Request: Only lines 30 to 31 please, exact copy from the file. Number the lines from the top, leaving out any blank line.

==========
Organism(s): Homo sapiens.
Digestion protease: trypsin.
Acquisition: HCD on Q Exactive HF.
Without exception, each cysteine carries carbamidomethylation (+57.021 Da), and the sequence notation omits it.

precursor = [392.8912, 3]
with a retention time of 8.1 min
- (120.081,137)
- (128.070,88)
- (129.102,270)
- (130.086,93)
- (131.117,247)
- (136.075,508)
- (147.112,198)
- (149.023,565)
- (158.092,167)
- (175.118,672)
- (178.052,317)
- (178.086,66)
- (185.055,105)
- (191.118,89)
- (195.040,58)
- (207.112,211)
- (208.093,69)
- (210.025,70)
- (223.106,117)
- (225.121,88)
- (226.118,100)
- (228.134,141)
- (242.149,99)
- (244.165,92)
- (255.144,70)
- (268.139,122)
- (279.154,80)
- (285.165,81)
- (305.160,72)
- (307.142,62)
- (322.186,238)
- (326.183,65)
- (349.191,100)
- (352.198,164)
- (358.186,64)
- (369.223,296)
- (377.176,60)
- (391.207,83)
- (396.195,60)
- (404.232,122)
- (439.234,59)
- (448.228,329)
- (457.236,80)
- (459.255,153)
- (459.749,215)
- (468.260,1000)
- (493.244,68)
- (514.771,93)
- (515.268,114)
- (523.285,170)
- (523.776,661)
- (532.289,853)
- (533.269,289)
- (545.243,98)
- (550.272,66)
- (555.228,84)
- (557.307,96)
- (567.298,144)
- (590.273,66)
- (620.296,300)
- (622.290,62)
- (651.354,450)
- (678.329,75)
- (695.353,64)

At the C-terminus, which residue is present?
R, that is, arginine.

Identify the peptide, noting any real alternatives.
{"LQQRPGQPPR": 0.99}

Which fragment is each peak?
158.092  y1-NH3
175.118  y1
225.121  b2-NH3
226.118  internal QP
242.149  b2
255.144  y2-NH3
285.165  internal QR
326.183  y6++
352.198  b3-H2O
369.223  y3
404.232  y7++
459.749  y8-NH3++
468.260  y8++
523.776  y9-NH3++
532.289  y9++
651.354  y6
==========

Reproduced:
- (244.165,92)
- (255.144,70)